Then you meet with the director David F. Sandberg, and he’s a genius. You can already tell he’s going to be great to work with — so it just magically came together. Also, Eric Heisserer, who’s one of the best genre screenwriters, nailed it. We’d worked on “A Nightmare on Elm Street” (2010), but he also had written one of the best scripts I’ve ever read: “Arrival.” He turned “Lights Out” into a fully fleshed-out story, and David already knew how to make the scares work. It was just a collection of the right talented minds at the right time.


B&W: What’s your dream project that you would love to collaborate on in the future?

DN: Outside of the genres that I work in, I would love to make an inspirational true sports story. They’re hard to make, but as someone from Indiana, home of the trifecta of “Breaking Away,” “Rudy” and “Hoosiers,” I’ve always desired to make a special, true sports story. 

I love magical realism. “Big Fish” is one of my favorite movies of all time, so if I ever had the opportunity to work with a movie that dealt deeply with magical realism that would be a lot of fun.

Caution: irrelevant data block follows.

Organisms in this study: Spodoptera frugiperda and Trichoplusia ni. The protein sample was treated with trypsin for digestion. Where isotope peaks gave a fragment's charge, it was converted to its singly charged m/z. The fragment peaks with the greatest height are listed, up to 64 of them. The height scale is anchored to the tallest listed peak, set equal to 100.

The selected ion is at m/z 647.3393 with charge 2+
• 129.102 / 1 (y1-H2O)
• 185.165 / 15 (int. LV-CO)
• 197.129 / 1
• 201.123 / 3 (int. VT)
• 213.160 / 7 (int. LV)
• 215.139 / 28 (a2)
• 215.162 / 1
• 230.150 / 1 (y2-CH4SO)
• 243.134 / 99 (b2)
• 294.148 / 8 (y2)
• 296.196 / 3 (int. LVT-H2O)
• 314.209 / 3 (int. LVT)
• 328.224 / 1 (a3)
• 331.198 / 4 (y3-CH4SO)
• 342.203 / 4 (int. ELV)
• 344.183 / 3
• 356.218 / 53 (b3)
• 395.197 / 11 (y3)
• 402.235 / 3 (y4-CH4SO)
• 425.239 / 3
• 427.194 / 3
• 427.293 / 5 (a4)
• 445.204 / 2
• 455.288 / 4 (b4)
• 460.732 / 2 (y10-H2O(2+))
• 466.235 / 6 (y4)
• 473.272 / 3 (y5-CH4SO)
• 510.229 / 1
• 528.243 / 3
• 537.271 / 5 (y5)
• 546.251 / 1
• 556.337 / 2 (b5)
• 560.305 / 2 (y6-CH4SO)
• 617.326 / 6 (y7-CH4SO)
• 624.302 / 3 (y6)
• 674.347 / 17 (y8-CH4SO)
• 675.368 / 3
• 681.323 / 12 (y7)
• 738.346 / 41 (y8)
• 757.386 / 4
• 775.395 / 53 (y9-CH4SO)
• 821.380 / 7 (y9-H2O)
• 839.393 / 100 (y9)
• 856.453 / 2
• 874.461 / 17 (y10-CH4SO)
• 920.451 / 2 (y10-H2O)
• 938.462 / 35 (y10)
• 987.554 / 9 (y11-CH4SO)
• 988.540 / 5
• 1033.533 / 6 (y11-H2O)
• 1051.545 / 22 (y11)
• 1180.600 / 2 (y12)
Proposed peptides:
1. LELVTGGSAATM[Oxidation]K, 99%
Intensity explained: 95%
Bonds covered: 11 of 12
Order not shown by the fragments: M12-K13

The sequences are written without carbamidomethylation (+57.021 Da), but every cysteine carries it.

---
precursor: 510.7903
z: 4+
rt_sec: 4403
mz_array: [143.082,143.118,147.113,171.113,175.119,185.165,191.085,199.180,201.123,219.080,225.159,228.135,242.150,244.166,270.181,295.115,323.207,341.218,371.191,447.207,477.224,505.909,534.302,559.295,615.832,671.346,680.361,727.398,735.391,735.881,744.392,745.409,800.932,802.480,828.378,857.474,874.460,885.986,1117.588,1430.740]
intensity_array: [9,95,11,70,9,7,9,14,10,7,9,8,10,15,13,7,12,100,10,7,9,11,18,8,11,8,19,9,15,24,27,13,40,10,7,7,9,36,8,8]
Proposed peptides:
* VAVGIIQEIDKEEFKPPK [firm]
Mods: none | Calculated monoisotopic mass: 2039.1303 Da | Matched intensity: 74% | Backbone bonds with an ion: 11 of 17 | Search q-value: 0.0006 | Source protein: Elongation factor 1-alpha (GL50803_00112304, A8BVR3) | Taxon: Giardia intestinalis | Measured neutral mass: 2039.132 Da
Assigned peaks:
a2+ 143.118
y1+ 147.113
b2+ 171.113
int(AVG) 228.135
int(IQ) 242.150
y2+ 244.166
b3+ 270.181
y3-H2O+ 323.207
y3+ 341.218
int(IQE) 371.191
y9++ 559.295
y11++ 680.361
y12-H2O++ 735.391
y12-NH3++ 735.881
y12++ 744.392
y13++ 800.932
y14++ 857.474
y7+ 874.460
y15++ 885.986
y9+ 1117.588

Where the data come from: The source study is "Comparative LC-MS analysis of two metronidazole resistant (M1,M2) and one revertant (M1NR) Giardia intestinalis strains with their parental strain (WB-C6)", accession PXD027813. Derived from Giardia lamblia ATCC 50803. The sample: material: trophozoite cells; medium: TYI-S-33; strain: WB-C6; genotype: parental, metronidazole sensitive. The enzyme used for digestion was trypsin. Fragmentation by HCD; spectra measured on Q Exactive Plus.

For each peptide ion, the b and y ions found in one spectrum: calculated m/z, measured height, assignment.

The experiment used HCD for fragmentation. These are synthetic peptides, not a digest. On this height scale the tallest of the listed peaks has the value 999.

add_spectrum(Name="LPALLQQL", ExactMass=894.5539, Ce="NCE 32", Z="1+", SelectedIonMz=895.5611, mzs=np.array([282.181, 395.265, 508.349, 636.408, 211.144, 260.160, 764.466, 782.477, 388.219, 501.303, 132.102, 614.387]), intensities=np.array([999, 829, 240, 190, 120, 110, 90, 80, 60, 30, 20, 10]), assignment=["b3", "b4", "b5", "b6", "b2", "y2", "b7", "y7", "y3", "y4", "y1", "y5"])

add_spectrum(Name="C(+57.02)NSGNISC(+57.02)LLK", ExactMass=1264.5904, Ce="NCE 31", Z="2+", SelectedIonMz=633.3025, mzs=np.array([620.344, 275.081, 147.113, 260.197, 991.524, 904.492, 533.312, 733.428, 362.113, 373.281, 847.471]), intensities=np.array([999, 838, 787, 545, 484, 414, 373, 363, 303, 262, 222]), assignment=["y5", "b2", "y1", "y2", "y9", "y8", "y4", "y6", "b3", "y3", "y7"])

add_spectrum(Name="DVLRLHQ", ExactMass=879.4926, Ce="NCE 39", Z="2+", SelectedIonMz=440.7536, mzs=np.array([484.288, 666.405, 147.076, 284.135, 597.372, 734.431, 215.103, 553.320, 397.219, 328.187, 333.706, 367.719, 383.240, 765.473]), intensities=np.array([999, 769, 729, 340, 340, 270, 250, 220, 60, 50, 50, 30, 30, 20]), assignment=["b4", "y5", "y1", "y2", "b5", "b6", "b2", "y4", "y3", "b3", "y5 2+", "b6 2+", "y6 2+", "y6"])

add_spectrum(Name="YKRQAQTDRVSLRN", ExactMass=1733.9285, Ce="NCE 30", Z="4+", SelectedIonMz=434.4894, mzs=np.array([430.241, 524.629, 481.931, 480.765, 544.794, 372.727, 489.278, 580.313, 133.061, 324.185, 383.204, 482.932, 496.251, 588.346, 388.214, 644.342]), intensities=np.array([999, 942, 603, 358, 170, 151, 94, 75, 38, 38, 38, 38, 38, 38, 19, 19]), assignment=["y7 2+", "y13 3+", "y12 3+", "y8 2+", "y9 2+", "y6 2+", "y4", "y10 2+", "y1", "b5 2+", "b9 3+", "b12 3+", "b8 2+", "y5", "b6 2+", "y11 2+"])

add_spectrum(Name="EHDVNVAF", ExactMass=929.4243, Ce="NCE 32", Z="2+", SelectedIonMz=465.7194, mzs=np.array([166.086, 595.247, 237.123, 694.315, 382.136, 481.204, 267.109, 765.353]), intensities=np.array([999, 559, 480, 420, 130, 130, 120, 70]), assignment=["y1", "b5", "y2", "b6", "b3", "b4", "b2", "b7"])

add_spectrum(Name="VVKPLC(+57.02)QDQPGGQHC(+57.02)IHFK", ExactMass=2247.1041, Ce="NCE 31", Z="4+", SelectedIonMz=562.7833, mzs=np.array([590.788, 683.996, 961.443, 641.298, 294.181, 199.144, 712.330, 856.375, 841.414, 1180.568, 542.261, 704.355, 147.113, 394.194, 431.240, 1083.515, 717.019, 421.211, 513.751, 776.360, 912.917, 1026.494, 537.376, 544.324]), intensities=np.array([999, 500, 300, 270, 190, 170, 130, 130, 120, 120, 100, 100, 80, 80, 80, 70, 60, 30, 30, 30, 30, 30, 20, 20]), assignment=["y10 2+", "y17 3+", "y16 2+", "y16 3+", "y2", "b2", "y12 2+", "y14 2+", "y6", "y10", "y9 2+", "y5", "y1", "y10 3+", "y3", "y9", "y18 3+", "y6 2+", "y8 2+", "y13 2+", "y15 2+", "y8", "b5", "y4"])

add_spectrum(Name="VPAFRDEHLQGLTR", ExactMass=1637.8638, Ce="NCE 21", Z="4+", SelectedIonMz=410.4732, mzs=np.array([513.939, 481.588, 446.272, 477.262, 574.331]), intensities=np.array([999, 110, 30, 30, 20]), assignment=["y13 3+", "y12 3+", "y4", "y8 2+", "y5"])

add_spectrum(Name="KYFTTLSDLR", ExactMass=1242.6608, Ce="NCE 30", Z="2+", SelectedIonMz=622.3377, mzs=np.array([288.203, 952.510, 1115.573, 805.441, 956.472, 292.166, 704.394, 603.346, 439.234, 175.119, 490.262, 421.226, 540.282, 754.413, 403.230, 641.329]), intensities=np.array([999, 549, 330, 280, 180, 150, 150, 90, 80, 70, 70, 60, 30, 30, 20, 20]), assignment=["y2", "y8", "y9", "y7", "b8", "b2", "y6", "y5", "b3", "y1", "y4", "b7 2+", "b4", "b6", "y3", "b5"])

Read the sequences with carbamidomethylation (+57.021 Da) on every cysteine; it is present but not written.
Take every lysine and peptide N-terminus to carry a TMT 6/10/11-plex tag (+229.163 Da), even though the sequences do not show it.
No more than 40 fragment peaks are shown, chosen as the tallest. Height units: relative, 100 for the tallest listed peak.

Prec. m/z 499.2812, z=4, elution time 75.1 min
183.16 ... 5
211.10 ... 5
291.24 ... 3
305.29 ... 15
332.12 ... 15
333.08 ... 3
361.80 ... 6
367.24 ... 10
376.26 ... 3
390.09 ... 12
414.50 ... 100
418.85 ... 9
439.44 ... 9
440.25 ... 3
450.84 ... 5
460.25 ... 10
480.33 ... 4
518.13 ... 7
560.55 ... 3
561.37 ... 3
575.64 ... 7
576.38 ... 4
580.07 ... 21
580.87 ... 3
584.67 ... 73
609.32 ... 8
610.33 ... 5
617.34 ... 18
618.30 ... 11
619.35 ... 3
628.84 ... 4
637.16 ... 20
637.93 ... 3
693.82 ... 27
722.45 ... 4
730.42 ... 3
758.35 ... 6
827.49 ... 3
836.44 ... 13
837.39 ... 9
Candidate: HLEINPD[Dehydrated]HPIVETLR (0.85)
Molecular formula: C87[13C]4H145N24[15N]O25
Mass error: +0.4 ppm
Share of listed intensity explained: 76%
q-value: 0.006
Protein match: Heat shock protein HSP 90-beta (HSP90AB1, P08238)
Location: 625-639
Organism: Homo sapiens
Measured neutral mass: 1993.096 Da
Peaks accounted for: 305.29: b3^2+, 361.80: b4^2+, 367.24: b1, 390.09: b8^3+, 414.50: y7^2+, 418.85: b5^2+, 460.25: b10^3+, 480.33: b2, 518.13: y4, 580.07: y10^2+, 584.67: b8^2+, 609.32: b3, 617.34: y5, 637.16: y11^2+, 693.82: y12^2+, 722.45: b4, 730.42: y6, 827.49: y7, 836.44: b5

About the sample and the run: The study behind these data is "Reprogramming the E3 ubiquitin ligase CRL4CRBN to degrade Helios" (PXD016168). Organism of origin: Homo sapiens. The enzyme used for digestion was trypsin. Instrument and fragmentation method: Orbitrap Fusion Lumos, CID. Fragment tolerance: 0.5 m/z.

B&W: What’s on the horizon for you after your work on “Evil Dead Rise” and “The Nun II” this past year?

DN: We’re in production on “Mortal Kombat 2.” Right now, we’re shooting that out in Australia. And I think there’s probably another “Final Destination” movie on the horizon and another “Conjuring” movie, too.


B&W: Is there anything else you’d like to add? Anything else you think readers and fans might want to know?

DN: In general, it’s been a crazy few years for the movie business, but it’s so exciting to have seen the extent of the success of movies like “Barbie,” “Oppenheimer” and “The Super Mario Bros. Movie” and such great horror movies over the last 12 months. With “Smile,” “Barbarian,” “Talk to Me” and “The Boogeyman,” all these movies have cool, exciting horror filmmakers. 

The pandemic was a rough time for theatrical releases, but I’m optimistic that audiences still want to go out, see the lights go down and escape for a couple of hours.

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About the Contributor
Rylan Ammerman, Opinion Writer
Grade 12 Why did you join The B&W? To share my opinions and passions with the community. What is your favorite song? You Make My Dreams (Daryl Hall and John Oates)